Tuesday, February 11, 2020

The Waitress at Duval

Paris, 
1878-1923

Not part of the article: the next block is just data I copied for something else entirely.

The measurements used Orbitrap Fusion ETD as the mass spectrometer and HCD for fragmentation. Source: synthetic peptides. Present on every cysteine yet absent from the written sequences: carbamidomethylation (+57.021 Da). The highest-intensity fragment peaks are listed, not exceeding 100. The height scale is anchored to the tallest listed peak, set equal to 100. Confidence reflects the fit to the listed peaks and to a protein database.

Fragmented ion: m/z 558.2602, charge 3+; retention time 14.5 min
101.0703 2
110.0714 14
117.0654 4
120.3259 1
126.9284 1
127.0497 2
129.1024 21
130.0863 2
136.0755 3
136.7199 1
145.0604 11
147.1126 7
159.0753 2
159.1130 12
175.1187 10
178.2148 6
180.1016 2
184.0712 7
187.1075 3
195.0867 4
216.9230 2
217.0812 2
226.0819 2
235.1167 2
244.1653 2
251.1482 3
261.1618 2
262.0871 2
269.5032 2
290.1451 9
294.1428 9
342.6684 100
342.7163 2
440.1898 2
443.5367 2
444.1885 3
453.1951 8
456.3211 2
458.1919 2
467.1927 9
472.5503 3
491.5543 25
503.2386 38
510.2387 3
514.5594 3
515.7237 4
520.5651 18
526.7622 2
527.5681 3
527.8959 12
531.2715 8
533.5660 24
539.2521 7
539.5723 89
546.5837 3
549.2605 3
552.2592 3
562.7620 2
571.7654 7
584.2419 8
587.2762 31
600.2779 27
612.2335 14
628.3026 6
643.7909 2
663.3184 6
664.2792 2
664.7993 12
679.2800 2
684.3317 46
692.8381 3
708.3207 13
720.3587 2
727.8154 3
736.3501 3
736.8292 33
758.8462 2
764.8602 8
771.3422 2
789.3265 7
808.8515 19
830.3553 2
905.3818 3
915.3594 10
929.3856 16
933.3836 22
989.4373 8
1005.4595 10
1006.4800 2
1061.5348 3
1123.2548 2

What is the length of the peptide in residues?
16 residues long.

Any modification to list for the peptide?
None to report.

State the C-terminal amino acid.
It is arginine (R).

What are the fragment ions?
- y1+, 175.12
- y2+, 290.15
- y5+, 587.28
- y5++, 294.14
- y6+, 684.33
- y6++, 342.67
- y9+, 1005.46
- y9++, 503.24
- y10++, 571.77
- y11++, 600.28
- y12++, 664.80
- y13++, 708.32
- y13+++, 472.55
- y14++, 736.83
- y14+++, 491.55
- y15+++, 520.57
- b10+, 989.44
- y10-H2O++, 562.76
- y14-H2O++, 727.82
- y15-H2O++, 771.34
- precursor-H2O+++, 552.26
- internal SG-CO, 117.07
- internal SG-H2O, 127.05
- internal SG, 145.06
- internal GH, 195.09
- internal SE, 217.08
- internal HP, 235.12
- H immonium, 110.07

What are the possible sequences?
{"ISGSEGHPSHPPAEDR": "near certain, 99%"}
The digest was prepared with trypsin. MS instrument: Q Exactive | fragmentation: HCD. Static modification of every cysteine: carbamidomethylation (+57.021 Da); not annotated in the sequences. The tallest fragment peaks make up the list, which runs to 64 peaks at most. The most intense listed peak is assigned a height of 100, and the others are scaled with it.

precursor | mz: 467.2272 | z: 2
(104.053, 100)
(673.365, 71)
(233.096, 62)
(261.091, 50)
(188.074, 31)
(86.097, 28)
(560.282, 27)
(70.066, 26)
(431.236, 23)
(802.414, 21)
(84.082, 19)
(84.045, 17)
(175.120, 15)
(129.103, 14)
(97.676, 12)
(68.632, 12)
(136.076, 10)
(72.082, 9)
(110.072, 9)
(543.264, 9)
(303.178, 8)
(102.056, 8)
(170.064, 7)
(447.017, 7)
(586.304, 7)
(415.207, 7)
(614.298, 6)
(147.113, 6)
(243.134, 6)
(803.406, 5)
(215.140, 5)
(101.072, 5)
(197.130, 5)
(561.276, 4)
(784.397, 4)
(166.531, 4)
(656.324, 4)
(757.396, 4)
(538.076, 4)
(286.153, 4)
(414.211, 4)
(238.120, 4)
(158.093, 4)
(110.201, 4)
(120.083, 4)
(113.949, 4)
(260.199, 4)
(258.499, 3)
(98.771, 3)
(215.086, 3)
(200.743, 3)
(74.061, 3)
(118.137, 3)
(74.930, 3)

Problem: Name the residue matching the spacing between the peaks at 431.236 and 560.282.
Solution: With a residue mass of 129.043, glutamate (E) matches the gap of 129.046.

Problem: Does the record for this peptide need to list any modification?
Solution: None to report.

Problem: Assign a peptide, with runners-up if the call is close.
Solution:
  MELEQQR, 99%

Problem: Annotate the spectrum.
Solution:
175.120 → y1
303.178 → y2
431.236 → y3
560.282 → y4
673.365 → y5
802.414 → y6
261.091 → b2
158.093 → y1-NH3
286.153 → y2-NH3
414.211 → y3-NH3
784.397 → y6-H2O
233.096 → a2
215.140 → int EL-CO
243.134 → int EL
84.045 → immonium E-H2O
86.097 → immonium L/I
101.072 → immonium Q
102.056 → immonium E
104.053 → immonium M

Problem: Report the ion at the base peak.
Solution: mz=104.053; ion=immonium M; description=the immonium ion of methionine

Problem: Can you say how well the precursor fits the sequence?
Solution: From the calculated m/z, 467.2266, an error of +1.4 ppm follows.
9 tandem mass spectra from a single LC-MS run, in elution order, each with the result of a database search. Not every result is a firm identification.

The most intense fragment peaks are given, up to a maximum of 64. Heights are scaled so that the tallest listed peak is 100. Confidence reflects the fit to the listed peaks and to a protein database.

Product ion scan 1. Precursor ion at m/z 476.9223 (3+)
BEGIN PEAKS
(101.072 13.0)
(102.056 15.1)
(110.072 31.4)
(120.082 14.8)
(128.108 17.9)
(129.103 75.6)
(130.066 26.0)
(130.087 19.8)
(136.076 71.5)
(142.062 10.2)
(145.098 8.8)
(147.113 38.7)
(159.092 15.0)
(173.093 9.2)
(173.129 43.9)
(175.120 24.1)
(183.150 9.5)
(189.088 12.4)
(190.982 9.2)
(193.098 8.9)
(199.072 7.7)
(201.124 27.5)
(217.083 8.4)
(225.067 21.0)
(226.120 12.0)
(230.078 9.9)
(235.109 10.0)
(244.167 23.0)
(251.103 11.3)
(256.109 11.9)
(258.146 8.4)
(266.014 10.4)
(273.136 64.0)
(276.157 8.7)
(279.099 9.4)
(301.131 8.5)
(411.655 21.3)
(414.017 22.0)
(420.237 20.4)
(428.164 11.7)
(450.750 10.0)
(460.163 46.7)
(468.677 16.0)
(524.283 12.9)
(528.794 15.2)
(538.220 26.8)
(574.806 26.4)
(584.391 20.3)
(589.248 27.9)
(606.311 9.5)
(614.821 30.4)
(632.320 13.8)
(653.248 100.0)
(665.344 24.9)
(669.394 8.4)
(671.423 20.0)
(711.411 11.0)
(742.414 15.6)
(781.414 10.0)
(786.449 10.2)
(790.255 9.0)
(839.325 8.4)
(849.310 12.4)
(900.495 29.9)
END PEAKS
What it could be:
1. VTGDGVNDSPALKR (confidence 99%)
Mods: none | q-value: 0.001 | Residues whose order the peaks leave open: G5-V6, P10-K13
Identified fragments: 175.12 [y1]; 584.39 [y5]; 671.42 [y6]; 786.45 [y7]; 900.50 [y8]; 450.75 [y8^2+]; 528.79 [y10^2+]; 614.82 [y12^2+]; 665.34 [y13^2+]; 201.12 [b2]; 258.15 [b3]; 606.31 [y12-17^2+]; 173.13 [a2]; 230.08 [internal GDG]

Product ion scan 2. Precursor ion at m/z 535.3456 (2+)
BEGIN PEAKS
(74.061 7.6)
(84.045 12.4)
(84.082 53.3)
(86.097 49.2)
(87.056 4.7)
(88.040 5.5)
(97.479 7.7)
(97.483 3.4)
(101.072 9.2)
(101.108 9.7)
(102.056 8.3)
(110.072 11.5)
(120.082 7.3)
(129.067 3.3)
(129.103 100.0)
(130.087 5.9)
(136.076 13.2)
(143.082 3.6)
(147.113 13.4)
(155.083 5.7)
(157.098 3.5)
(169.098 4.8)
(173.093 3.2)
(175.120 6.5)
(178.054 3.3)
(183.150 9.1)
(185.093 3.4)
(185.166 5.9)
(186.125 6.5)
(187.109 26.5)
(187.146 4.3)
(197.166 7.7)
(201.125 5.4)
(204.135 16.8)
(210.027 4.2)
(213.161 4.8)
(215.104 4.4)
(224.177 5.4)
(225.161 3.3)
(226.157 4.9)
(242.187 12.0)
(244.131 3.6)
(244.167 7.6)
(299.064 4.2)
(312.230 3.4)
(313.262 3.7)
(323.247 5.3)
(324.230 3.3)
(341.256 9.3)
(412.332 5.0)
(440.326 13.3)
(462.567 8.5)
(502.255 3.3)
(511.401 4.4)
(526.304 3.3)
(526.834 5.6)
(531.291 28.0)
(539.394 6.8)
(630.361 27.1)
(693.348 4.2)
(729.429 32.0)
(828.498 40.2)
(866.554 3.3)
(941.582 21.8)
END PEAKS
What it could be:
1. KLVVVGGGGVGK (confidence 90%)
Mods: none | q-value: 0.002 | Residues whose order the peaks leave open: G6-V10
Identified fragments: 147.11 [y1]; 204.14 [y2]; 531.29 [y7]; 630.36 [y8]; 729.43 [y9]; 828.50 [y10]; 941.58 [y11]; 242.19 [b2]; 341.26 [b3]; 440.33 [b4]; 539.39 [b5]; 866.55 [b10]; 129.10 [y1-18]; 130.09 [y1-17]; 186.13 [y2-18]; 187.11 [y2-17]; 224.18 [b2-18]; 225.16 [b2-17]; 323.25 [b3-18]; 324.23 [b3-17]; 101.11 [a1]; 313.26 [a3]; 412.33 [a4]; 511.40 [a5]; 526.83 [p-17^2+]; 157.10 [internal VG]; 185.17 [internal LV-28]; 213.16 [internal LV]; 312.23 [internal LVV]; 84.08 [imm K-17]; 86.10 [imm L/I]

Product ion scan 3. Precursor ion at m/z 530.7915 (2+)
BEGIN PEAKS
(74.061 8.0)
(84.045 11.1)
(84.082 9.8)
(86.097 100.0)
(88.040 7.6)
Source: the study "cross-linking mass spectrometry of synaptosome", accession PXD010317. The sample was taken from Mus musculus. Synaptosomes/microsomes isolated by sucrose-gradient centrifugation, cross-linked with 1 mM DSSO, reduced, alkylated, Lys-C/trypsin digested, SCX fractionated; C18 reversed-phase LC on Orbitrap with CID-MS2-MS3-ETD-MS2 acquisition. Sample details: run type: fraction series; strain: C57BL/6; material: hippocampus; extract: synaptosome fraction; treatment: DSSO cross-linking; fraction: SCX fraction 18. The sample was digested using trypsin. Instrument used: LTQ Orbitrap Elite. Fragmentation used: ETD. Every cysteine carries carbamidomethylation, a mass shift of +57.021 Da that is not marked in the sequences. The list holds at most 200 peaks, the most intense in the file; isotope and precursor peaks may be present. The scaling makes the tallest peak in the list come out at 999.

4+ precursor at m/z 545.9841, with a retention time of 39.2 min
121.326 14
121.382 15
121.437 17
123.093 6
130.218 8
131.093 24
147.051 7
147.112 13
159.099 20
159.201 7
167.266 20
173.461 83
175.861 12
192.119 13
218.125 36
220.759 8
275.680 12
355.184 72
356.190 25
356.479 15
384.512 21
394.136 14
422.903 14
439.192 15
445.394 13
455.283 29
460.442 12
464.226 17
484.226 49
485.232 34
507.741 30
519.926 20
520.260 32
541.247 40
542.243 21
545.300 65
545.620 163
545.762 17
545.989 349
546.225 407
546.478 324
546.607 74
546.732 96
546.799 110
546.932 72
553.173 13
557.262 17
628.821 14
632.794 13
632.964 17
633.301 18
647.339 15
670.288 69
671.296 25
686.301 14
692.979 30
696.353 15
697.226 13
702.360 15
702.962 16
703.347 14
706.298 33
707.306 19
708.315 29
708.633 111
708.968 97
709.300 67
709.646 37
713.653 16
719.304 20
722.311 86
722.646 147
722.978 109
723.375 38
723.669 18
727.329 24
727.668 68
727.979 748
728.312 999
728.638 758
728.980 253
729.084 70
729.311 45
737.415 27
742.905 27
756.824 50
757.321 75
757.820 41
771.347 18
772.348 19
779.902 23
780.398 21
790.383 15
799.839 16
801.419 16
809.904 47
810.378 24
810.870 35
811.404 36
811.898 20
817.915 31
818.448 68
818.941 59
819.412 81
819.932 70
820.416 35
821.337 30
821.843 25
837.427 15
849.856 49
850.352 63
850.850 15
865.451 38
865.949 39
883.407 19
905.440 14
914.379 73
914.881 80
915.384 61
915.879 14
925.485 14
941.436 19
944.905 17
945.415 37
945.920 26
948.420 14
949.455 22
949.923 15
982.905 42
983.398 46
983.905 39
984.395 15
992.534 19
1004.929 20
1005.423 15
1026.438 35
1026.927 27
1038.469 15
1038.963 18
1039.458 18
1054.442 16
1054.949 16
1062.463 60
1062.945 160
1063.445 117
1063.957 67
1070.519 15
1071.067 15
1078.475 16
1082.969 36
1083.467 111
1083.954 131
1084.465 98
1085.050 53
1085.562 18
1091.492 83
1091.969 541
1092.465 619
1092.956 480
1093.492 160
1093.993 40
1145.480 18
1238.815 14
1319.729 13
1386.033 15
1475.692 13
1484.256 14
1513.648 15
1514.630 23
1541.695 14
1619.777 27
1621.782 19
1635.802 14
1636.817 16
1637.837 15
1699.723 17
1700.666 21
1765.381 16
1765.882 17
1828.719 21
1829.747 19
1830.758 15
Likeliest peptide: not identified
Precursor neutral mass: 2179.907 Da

French impressionist Pierre-Auguste Renoir portrayed a waitress from one of several Parisian restaurants established by a butcher named Pierre Louis Duval who began by using meat scraps to make broths.1 The Établissements Duval were commonly referred to as the “Bouillons Duval,” or “Établissements de Bouillon,” in reference to this signature dish. Established in 1854, the business expanded to about a dozen locations by the end of the next decade. The chain almost exclusively employed women servers who wore black dresses, half hidden by aprons and snow-white bibs, and caps.2 The Baedeker guidebook (1881) advised travelers that Duval offered a limited and affordable menu to customers who were “waited on by women, soberly garbed, and not unlike sisters of charity.” In much the same vein, a journalist from the New York Times wrote that the “neat, nun-like uniforms” reminded him of what the cooks wore in the kitchen of the House of Commons.3,4 Nevertheless, “Renoir imparted to his comely model an unaffected grace,” notes the Metropolitan Museum of Art on its gallery label. Three menus recall these low-cost restaurants that were renowned for their waitresses.